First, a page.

We may find that the word digital rolls off the tongue with a little more ease than just a few years ago, but just because we can say it, doesn’t mean we can do it. We have a digital skills gap, and sadly one that is diverging. 

First things first, why are digital skills important? At a business level, services are transitioning to digital platforms with the digital economy thriving globally, uniquely placing the UK to drive the vanguard. To do this, we need the know how – and in ever increasing numbers – across the full spectrum of digital development, implementation and cyber security. Meanwhile demand is outstripping supply, pushing up salaries, one of the reasons why the highest paid graduates are those with Computer Science degrees. Putting a figure on this is tough; recent research from Business News suggests we have a current gap of around 27-33% across deep tech skills in cloud-based infrastructure and cyber security (2 of many sectors). We also have an idea about the impact, with a report from Accenture highlighting that employees are falling short of the skills needed to meet the demands of a digitally-driven organisation. This skills gap is expected to cost the UK £141billion in GDP over the next 10 years. So yes, Westminster, we have a problem.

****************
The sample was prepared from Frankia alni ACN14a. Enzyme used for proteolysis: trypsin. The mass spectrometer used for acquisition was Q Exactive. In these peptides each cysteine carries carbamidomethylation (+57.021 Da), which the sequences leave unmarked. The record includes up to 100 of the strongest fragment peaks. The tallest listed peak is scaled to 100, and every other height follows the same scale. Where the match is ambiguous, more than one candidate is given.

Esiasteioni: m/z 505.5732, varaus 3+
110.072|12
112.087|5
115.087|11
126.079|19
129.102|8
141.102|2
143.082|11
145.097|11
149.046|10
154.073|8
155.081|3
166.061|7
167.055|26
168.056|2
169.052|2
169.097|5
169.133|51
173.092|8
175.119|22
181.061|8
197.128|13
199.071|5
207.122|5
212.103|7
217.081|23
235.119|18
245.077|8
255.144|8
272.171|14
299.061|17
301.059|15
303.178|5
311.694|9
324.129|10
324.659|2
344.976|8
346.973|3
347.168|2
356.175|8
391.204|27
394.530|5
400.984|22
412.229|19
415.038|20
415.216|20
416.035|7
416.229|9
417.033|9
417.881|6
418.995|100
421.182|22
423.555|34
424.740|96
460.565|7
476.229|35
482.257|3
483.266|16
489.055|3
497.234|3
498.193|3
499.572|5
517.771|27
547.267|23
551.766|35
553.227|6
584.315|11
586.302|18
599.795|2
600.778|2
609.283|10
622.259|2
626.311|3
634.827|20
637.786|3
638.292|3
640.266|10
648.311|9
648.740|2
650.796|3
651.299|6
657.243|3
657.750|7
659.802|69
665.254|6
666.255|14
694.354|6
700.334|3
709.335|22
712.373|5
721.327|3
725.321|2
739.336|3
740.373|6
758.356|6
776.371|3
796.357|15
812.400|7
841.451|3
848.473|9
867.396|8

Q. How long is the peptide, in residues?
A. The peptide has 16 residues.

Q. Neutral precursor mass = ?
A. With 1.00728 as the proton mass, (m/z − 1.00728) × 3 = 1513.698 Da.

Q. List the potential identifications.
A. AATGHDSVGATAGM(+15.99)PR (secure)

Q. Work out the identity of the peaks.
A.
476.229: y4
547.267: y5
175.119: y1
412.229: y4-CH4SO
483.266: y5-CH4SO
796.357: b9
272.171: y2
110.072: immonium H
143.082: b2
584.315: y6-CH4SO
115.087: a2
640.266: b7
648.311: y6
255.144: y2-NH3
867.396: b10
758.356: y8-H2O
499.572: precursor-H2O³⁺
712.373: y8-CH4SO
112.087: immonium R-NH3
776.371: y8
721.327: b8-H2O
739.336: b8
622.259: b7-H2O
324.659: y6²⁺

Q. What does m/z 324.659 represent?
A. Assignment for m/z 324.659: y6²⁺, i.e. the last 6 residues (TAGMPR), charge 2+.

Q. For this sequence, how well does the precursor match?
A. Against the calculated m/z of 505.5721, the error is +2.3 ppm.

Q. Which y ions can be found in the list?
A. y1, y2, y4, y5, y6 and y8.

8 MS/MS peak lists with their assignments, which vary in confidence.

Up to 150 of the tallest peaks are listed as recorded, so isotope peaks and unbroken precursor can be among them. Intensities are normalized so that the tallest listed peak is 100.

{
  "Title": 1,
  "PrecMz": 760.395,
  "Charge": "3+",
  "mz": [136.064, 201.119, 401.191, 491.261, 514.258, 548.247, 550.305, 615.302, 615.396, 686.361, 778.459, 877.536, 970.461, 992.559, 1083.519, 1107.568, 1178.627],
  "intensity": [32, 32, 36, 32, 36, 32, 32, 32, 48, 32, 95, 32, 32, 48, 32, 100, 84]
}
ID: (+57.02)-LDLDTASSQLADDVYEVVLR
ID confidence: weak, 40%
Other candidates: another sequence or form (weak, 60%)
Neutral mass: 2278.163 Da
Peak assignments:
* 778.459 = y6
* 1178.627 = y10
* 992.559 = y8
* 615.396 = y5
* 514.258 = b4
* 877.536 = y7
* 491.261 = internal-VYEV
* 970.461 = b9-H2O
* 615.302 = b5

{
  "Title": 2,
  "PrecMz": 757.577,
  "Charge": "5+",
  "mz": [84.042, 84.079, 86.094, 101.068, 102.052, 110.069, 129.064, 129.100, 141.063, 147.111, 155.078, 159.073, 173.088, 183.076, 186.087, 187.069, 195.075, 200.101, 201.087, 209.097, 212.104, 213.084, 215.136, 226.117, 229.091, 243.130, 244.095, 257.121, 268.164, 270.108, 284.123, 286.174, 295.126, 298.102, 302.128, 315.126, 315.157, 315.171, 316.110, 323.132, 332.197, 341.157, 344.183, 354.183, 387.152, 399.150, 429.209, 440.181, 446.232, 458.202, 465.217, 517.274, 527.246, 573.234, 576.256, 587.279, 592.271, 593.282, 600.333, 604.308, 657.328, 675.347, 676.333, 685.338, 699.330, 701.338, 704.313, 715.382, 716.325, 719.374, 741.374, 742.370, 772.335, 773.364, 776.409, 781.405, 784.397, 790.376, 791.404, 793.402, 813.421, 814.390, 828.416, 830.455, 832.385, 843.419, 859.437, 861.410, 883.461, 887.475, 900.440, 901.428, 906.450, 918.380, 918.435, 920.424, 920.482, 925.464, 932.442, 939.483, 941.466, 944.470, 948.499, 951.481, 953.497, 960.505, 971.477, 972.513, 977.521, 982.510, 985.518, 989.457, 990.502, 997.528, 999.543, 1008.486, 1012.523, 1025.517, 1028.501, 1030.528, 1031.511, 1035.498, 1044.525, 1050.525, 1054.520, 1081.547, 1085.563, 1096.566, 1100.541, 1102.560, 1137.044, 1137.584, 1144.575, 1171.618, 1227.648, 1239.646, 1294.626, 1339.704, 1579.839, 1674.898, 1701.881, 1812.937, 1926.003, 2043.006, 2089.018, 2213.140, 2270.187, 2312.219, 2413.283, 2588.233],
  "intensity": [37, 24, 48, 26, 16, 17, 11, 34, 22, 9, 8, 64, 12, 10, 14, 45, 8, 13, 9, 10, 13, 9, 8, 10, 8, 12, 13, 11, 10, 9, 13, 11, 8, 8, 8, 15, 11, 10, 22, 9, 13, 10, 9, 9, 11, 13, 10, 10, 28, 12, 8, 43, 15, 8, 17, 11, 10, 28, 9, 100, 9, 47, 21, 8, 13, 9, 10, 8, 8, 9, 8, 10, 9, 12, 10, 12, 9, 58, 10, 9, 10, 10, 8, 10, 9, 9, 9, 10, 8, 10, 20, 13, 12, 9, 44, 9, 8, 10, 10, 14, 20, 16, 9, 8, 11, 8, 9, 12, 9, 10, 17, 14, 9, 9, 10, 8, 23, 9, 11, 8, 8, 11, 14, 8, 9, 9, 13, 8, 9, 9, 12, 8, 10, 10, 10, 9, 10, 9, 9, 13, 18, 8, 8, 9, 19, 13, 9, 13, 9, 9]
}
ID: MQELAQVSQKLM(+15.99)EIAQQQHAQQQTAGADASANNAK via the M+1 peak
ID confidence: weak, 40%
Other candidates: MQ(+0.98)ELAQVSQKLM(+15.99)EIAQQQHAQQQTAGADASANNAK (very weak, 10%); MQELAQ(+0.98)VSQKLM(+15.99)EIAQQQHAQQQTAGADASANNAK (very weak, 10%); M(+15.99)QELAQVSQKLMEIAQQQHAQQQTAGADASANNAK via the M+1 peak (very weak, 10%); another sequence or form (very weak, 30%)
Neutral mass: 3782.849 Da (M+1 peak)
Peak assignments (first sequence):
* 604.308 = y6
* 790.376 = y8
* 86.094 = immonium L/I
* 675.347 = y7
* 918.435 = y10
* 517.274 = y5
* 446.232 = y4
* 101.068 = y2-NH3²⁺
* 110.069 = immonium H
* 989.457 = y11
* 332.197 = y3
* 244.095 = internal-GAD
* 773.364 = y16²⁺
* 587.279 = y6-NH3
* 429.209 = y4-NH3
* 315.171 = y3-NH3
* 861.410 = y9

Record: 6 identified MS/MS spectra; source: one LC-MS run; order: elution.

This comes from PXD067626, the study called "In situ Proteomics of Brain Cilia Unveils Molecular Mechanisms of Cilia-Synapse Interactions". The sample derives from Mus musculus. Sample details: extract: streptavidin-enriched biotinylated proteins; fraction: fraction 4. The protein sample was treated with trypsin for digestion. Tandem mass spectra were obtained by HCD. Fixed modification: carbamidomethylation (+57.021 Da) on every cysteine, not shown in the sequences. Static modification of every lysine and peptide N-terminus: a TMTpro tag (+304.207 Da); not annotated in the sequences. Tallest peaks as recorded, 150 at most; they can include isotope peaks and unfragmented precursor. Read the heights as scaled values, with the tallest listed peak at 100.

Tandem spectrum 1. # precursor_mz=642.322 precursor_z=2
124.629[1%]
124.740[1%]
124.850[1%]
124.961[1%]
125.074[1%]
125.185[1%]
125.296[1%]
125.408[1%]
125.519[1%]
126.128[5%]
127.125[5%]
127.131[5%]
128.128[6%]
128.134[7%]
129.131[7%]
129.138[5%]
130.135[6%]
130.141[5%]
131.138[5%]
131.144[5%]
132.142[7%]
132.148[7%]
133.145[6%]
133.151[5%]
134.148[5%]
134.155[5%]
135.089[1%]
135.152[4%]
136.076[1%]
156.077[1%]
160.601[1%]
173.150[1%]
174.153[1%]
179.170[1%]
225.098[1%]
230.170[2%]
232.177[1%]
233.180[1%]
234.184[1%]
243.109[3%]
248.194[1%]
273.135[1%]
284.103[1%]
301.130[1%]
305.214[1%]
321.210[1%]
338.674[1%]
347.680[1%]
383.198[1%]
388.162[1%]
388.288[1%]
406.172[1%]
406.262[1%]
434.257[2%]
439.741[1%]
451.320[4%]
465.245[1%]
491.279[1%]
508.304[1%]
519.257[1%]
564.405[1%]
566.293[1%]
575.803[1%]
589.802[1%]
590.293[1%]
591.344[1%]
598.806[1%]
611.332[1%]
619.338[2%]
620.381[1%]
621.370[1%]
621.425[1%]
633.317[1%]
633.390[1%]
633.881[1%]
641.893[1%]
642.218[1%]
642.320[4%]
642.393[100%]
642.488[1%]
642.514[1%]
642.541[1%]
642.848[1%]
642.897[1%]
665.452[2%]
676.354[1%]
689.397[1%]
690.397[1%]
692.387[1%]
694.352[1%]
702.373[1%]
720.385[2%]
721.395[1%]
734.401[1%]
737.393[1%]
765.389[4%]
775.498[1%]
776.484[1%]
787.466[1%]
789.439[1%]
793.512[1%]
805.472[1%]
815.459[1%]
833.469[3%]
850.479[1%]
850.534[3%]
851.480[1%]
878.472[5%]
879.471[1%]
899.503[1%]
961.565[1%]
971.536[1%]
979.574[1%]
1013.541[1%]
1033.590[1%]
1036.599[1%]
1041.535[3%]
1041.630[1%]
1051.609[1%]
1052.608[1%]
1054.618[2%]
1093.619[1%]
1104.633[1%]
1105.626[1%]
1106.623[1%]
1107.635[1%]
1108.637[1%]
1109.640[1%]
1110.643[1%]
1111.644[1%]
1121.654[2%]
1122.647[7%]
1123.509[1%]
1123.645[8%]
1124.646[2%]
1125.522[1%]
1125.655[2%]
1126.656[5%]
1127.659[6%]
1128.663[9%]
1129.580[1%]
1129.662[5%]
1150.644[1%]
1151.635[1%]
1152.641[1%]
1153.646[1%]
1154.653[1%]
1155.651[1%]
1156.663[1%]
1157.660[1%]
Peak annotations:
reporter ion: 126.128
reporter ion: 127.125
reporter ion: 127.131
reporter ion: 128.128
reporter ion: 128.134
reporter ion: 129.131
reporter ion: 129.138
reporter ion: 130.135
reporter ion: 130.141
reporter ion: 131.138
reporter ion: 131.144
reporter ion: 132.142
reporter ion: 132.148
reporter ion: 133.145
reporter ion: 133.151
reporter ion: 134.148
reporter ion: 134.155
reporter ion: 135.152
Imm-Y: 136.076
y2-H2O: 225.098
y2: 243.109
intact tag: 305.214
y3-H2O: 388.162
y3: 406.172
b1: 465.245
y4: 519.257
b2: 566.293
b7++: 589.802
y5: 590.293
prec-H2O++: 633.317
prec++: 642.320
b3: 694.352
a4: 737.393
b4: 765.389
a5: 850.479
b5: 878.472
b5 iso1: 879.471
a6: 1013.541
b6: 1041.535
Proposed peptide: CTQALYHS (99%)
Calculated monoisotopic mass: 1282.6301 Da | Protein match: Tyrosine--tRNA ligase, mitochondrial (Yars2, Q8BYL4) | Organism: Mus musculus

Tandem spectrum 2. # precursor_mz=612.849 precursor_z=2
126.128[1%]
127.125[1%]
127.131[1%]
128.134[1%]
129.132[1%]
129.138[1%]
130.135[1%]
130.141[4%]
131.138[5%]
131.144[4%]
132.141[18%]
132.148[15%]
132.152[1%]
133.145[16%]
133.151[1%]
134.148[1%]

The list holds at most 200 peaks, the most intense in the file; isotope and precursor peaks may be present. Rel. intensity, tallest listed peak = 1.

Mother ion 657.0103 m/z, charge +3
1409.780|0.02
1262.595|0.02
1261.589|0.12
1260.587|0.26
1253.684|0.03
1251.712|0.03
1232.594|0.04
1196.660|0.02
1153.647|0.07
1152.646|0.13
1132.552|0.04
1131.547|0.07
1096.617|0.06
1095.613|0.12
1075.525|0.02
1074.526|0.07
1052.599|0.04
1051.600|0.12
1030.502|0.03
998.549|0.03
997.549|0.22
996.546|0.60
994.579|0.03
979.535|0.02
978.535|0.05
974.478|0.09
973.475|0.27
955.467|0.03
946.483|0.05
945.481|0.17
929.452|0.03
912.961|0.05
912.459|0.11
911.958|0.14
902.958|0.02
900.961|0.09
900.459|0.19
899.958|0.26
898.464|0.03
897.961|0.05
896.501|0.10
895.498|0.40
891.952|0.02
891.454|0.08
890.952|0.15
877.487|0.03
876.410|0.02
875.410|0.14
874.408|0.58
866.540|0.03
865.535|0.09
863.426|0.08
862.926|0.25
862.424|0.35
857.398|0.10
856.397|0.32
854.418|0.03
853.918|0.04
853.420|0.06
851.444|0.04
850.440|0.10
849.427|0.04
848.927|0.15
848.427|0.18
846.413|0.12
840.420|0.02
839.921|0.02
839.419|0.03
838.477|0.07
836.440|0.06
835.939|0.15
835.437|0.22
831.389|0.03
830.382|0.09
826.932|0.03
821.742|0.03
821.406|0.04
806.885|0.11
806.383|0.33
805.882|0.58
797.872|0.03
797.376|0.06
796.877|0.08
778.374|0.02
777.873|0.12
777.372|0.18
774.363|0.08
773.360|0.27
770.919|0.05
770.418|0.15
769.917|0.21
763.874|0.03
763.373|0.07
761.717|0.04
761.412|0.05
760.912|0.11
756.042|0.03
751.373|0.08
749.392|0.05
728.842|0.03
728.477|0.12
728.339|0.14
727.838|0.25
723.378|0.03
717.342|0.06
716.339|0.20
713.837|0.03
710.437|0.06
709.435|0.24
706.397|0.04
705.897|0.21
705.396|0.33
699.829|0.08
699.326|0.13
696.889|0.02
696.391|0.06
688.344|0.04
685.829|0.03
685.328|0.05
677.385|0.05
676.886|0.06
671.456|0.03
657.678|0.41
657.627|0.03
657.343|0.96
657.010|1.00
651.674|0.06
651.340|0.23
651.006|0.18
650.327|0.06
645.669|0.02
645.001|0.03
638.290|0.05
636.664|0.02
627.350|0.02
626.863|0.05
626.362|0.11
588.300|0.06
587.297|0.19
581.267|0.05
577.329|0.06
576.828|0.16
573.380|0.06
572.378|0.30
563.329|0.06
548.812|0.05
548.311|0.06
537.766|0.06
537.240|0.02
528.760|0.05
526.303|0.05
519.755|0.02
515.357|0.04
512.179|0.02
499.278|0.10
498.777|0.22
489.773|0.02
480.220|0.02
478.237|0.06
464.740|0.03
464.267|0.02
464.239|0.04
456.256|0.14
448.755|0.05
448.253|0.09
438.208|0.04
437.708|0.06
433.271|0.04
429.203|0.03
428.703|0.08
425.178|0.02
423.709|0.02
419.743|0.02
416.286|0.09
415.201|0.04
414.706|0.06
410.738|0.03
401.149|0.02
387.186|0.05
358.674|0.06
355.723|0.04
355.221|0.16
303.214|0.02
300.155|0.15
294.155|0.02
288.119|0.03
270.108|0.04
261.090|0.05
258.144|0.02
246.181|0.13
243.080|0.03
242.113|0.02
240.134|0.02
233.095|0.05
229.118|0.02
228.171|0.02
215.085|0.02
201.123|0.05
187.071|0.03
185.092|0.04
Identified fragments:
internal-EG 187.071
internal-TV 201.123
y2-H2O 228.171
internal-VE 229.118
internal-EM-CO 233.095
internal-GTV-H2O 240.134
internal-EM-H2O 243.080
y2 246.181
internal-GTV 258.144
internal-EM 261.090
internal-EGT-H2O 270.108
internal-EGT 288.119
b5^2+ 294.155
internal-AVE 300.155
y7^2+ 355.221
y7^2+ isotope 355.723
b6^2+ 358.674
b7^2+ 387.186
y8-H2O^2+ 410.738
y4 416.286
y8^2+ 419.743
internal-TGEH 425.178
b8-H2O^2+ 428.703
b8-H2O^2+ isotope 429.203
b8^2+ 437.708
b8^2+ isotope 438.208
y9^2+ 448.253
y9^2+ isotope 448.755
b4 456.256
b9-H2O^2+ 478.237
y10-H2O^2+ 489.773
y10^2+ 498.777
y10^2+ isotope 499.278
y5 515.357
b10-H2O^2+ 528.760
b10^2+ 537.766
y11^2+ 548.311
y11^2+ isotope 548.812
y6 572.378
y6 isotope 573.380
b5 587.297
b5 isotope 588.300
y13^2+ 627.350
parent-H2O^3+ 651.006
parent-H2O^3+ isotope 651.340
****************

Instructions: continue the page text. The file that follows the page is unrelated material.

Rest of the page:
On a societal level without an ability to control technology, citizens risk being controlled by it, or isolated from local and national communities. Any good engineer will tell you that when you understand how things work, you can work with it. As more services are brought online and physical entities contract, those without the right skills will be disadvantaged – there is a real threat that the digital revolution could act to widen the economic gap rather than improve it. As we all grapple with digital advancement, those homes flushed with expensive devices will naturally learn by living with the tech, and those that don’t, may not. Those that are less digitally advanced will no doubt fall behind in the job market and suffer from technological unemployment.